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September 30, 2012 9:01 AM The Master

By Simon van Zuylen-Wood

More to come in a minute, but I thought I’d kick off today’s session with a quick note about Paul Thomas Anderson’s The Master, which I saw last night. The acting is wonderful but the characters themselves are somewhat two-dimensional. The plot is aimless and the movie’s too long. Finally, it feels like something of a vendetta against Scientologists from a director who’s surely come across his fair share in Hollywood. The similarities to Scientology are so distracting the viewer can’t consider Anderson’s depiction of the cult on its own terms.

Simon van Zuylen-Wood is a writer for Philadelphia Magazine.

Comments

  • navarro on September 30, 2012 9:35 AM:

    "The similarities to Scientology are so distracting the viewer canít consider Andersonís depiction of the cult on its own terms."

    what does that even mean? if he's trying to make some points about scientology then the cult being depicted would, necessarily, have to be similar to scientology. those similarities add depth to the depiction not distraction. perhaps you should catch a few more hours of sleep and consider rewriting your post to make more sense.

  • c u n d gulag on September 30, 2012 9:43 AM:

    navarro,
    My take on that is that a viewer is so reminded of Scientology that the cult in the movie can't stand on its own two feet, and make you understand how it's a different cult in any way.

    But, I could be wrong...
    WTF do I know?

  • MuddyLee on September 30, 2012 10:13 AM:

    Scientology has a strange history - it IS a cult which can be very unfriendly or even dangerous to followers who decide to leave - it's also a big business that got itself tax exempt status. Any movie that makes people think about whether it's legitimate or not is fine with me.

  • alwaysiamcaesar on September 30, 2012 10:21 AM:

    The use of deprogrammers to reach children who denounce their parents existence reminds me of Tolstoy being apart , through his daughters efforts , from his long suffering wife Sophia while Tolstoy quickly failed and died . The cruelty of these sorts of things rarely fails to upset me . Scientology has as many issues with being a misdirection of human resources as most large corporate entities , but infinitely more cruel . What distracts me about Scientology is the same thing as full time Walmart employees using food stamps to stay alive , why aren't they prosecuted ?

  • navarro on September 30, 2012 10:39 AM:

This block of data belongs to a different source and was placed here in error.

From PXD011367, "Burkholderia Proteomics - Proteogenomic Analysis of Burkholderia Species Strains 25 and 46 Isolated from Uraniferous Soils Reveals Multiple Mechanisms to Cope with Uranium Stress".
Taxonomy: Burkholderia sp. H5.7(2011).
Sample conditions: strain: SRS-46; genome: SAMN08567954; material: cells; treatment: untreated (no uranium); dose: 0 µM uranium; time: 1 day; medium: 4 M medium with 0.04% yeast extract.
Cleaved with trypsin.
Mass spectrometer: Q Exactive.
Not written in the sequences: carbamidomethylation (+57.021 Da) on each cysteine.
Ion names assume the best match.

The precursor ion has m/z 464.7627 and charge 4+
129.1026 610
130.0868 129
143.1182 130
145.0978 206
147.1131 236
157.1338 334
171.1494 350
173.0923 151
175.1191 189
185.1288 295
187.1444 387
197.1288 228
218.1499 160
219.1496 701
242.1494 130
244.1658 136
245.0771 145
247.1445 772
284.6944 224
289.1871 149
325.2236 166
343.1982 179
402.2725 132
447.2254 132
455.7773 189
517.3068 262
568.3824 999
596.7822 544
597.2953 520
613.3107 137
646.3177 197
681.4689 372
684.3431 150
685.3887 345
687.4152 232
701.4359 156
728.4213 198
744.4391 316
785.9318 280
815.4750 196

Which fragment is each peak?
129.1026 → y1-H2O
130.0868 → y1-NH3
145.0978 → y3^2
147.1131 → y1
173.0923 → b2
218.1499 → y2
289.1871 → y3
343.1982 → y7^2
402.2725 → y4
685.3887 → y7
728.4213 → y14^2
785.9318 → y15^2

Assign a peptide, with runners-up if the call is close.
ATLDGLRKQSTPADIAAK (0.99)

@c u n d gulag--
    m'appen you're right. i guess my thought about the movie was that since the cult in the film is a placeholder for scientology the idea that the similarities could be distracting never crossed my mind. i'm still a bit doubtful about that way of seeing the film but the comment i quoted does make more sense if seen in that light. thanks

  • c u n d gulag on September 30, 2012 10:58 AM:

    navarro,
    You're welcome!

    I doubt I'll see the movie, though.

  • TCinLA on September 30, 2012 12:50 PM:

    The good news is, Scientology is on the way to down and out. Not too long ago, calls would have been made and the project would have "died in development hell." That it didn't is proof the scum don't have the power and influence they did.

    Harlan Ellison, who was definitely in a position to know, used to love to tell people about sitting around in a coffeeshop with Hubbard in the early 50s, complaining as writers do about their lack of income. Hubbard looked up and said, "You know, if you can invent a religion and get people to follow it, it's a license to print money."

    Me, from my first agent on, I've always had one "no-no" on my list of things for said agent not to do regarding putting me out for business: "no known Scientologists."

  • TomParmenter on September 30, 2012 1:28 PM:

    I don't think the Scientology angle had much to do with it. "The Master" is like "Life of Brian". Brian was an unwitting messiah in the time of Christ and The Master was running a smalltime religion scam the same time as the vastly more successful Scientology was popping up. Riveting acting, rickety plot, but something made me keep watching.

  • deanarms on September 30, 2012 1:49 PM:

    I thought the movie was remarkably NOT about Scientology. I think Anderson used the idea of L. Ron Hubbard and his early Scientology principles as a point of departure to create the Dodd character. Then Philip Seymour Hoffman took it from there, brilliantly creating this pretty unique, and more importantly, uniquely believable character. Loved the performances (esp Amy Adams and Hoffman; Phoenix was real good too) and the film looked luscious, but the plot, such as it was, went nowhere and the story (sana a plot) was weak. But I'm still talking about it a week after I saw it. Kind of agree with TomParmenter.

  • ChicagoRob on September 30, 2012 6:15 PM:

    If you're seeing The Master through a filter of "Scientology or Not Scientology," you're setting yourself up for a shallow experience. Broaden out and savor its deeper themes (there are many).

  • ChicagoRob on September 30, 2012 6:38 PM:

    (PS - Saying The Master is just about Scientology is like saying The Godfather is just about the Mafia. Or Into the Wild is about hitchiking and camping out. Or Slingblade is about mainstreaming mentally challenged people. Etc.)

  • William2 on September 30, 2012 9:18 PM:

    ChicagoRob, you make the most sense to me than anything I have read here. I wish you had wrote the article. Thanks, W